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I recently used my local extension service to do a soil test. I did this before I fertilized for the spring so I got a post-winter reading on the soil. They said my lawn was very low in Phosphorous, Potassium, Calcium, and Magnesium:

  • Phosphorous: 1.8ppm, optimum range is 4-14ppm
  • Potassium: 25ppm, optimum range is 100-160ppm
  • Calcium: 244ppm, optimum range is 1000-1500ppm
  • Magnesium: 31ppm, optimum range is 50-120ppm

In their recommendations they said to add dolomitic limestone due to low magnesium. They also said to apply varying amounts of N-P-K to amend the other nutrients that were low. They recommended 2-4lb N per 1000sqtft, 2lb P per 1000sqtft, and 4lb K per 1000sqtft. I'm struggling with finding a great fertilizer that can add all of those nutrients in the right ratios (other than N, that's an easy one). Are there other ways to get more Phosphorous, Potassium and Calcium in my soil? Would the dolomitic limestone help any of those in addition to helping the low magnesium?

Images of the test results are below: results recos

  • Do you know how to figure how much to use? How to translate their recommendations in pounds of Nitrogen to your bag of fertilizer? A 50# bag of fertilizer with 19% Nitrogen would have 9.5 pounds of NITROGEN which means @2# per 1000 this bag would fertilize 9500 sq. ft. At 4# per 1000 sq. ft. this bag would fertilize 4750 sq. ft. How big is your lawn? At 7% Potassium = 3.5# K in your 50# bag. The potassium in this bag isn't even going to be sufficient even for 1000 sq. ft. And certainly no Phosphorous. If your lawn is 5000sq. ft, you've done enough with nitrogen. You will need 10# P... – stormy May 5 '17 at 18:26
  • Arghhh, check my math please...10#P and 20#K. So I'd get a 50# bag of 0 - 10 - 20....this bag will fertilize 5000 sq. ft. of lawn with 5# Phosphorous and 10# Potassium. We have to deduct for the 3.5# you've already added of Potassium. 20# less 3.5# = 16.5# You should see or you already see that getting the perfect formulation ain't happening. Getting close works fine, but never overdo. In fact HALF of what they recommend would work better. That poundage should be split into thirds, as their recommendation deals with the entire season. – stormy May 5 '17 at 18:37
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    Here is an article on lime that you can cogitate upon, grins. braenstone.com/2014/12/agricultural-lime-vs-dolomite-lime What was the soil test for Nitrogen? Could you take a picture of your soil test and add it to your question? This is pretty cool. Tell us how much you paid for it and who prepared this test? That would be helpful. Did you have any choices of different tests or additions such as...organic matter, soil composition? Soil tests put YOU in the driver's seat. Makes a basis for all your decisions! We rarely discuss how to interpret and how to use these tests! – stormy May 5 '17 at 18:49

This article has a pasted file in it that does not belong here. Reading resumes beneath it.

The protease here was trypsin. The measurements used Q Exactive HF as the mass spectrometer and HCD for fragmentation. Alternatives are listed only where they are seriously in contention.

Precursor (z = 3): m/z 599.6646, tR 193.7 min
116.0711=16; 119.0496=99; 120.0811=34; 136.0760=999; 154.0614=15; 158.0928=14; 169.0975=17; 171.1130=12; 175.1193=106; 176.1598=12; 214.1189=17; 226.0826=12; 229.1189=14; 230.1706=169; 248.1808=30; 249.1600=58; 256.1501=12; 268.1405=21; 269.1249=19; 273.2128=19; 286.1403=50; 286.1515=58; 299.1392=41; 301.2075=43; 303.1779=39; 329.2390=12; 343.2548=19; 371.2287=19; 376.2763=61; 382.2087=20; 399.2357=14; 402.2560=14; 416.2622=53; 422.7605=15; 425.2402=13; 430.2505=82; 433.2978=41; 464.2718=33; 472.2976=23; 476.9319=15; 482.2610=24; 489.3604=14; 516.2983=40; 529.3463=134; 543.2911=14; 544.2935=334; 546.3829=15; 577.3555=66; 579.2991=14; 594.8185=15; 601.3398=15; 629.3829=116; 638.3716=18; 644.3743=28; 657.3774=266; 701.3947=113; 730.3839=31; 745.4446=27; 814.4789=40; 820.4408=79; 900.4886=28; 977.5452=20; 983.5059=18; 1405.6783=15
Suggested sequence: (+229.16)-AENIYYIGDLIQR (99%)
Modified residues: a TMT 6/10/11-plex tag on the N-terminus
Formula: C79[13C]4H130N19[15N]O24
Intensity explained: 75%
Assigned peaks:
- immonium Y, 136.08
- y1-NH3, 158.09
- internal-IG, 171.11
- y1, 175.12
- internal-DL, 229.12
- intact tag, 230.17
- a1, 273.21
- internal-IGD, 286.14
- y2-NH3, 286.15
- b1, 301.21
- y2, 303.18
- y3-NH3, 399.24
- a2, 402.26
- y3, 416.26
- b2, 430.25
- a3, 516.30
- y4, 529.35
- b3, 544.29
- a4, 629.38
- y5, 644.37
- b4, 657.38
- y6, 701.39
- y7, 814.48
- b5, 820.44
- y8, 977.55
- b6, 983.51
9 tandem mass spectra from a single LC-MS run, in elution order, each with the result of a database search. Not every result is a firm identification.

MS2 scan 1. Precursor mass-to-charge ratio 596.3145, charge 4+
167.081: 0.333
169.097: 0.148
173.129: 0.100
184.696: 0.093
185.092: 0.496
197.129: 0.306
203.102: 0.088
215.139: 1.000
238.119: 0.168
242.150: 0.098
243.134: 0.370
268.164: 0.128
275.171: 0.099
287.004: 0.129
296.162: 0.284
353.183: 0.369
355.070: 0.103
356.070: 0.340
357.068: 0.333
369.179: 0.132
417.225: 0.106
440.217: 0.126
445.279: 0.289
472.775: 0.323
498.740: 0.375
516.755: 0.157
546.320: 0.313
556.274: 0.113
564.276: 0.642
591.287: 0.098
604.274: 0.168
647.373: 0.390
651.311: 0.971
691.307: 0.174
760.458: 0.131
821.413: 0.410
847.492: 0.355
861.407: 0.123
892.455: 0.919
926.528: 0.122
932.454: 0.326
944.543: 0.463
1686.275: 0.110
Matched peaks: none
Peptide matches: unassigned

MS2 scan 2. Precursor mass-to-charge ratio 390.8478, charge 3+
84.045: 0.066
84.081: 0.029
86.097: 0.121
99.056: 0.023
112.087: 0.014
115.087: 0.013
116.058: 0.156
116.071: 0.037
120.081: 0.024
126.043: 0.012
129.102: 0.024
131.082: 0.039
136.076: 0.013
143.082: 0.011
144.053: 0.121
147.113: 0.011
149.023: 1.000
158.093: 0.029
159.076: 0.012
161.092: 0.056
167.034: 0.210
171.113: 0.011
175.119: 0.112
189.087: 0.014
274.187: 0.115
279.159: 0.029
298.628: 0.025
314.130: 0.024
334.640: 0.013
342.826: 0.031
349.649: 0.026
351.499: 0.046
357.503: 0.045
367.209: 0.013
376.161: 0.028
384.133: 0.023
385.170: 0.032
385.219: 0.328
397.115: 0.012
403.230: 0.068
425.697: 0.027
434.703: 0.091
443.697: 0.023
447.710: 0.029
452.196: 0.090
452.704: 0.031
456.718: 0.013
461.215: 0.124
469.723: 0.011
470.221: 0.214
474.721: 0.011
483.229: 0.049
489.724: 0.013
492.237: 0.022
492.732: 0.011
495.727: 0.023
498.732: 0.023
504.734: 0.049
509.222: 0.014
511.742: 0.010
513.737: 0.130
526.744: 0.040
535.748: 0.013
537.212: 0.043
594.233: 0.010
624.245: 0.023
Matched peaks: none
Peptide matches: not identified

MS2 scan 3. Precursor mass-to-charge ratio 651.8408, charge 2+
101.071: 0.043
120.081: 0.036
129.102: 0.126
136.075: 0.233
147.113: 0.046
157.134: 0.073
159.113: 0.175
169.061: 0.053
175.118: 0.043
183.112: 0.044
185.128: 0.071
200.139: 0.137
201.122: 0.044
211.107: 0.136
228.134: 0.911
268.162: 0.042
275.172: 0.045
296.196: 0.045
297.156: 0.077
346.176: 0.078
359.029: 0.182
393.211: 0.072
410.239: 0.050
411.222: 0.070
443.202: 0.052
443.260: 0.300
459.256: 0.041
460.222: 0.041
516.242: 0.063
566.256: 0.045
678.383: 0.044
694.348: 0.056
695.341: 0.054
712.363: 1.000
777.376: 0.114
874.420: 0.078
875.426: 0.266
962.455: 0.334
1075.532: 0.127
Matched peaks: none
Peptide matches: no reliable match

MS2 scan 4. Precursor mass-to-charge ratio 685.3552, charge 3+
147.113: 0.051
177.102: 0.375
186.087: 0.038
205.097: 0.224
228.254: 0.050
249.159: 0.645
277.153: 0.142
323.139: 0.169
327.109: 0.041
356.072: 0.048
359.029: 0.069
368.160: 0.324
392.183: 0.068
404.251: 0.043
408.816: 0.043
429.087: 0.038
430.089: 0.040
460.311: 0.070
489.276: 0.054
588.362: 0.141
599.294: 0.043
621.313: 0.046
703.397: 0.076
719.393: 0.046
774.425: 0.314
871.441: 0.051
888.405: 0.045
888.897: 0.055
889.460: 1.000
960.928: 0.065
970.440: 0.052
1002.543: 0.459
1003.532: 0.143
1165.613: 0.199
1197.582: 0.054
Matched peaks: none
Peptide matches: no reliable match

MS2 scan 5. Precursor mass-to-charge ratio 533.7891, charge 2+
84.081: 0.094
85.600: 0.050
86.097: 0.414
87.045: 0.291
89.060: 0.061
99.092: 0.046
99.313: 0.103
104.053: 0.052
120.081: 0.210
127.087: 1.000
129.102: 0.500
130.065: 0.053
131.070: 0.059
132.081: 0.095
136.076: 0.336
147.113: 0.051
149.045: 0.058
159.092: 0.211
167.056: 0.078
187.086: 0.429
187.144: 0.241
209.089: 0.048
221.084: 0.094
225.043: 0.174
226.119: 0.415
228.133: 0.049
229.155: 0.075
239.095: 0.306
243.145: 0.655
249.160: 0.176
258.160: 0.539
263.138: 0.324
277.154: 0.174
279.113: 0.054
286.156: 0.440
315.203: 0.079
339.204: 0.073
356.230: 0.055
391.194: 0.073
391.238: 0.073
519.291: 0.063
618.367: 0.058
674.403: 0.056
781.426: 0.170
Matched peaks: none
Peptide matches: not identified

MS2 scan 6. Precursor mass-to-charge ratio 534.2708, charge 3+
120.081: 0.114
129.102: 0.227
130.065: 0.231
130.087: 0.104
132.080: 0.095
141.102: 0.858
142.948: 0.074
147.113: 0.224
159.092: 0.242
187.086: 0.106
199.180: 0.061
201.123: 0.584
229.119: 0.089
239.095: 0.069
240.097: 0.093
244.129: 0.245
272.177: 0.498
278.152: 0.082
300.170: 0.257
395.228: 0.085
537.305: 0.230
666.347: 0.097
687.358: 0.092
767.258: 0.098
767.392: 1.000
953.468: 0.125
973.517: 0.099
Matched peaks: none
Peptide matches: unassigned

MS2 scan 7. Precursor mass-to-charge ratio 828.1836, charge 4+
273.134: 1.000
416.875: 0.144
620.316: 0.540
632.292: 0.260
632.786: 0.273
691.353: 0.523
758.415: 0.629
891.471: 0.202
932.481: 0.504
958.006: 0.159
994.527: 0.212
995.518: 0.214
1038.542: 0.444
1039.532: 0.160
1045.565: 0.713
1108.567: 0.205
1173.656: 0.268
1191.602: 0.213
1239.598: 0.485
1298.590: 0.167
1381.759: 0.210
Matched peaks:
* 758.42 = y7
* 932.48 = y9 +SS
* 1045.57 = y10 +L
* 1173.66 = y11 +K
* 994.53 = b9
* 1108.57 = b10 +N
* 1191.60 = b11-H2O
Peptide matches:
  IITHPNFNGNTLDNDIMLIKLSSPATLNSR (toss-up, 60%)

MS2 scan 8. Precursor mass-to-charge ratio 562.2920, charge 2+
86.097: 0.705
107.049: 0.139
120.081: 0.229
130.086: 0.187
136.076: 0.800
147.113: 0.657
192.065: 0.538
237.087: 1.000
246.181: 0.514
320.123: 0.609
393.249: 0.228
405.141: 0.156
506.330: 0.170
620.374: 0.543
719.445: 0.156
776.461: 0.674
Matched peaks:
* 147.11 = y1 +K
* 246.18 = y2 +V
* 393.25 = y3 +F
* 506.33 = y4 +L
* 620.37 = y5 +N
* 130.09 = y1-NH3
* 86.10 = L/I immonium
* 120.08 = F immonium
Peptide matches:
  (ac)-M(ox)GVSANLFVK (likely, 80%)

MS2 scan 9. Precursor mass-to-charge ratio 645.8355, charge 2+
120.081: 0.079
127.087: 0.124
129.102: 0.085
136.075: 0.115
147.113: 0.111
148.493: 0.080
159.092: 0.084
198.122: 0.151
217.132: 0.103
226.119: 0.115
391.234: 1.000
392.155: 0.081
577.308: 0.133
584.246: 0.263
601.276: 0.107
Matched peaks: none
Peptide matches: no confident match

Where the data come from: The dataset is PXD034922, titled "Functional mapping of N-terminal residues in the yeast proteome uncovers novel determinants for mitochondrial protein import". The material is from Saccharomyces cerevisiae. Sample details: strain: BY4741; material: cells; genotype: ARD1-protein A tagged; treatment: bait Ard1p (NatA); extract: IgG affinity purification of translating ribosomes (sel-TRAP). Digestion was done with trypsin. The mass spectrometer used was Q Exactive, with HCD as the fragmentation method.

• Sorry for the late response. Soil test was done by UMass extension for $15. I did not do any add-ons like the organic analysis, etc. I am adding a screenshot of the test results right now... – J Dillinger May 11 '17 at 23:31
  • Excellent J. dillinger!! Do you see how they talk about 'splitting' the applications into 3 or 4 to get the soil chemistry up to snuff? Every application helps. Just keep track of exactly what you've spread, how much, the formulation and any micronutrients, when you applied and gee towards the end of this season, I would get a second test to see how your materials and amounts have changed your soil. I'll definitely look at these references they've sent. So might I ask kind of a pop quiz, grins, what do you think your next step should be? Everything is low except Cu, Zn, Fe, Al and Pb – stormy May 11 '17 at 23:52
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I would be careful about buying pre-mixed fertilizers without researching them (and how the chemicals interact with each other). Sometimes, they add two ingredients wherein one makes the other less useful. Studying up on chemical salts and how they respond to each other can help you to make a better decision if you're going to get pre-mixed fertilizers. I also recommend learning which chemical salts kill beneficial microbes (e.g. potassium chloride and calcium nitrate) and soil flora.

I don't see any mention of nitrogen levels on the test (just recommendations of how much to add). That would seem kind of unusual, I suppose, but as you're dealing with grass, and you're adding both calcium and potassium, then adding a reasonable portion of nitrogen probably isn't going to hurt, even if you don't need it per se (unless it's very high).

Wood ash contains a fair amount of potassium and calcium. I'm not sure how grass responds to it, but tomatoes sure seem to enjoy some. Wood ash will raise your soil pH.

Greensand is often thought to be high in potassium, and although it does add some, it doesn't add very much; it's probably more helpful for adding silica and changing soil structure.

Bone meal is a natural source of calcium (and other minerals) and phosphorus. I think it may be slow-release. However, if you're getting it to be natural, realize that the stuff they fed the cows whose bones are being used may or may not meet your approval.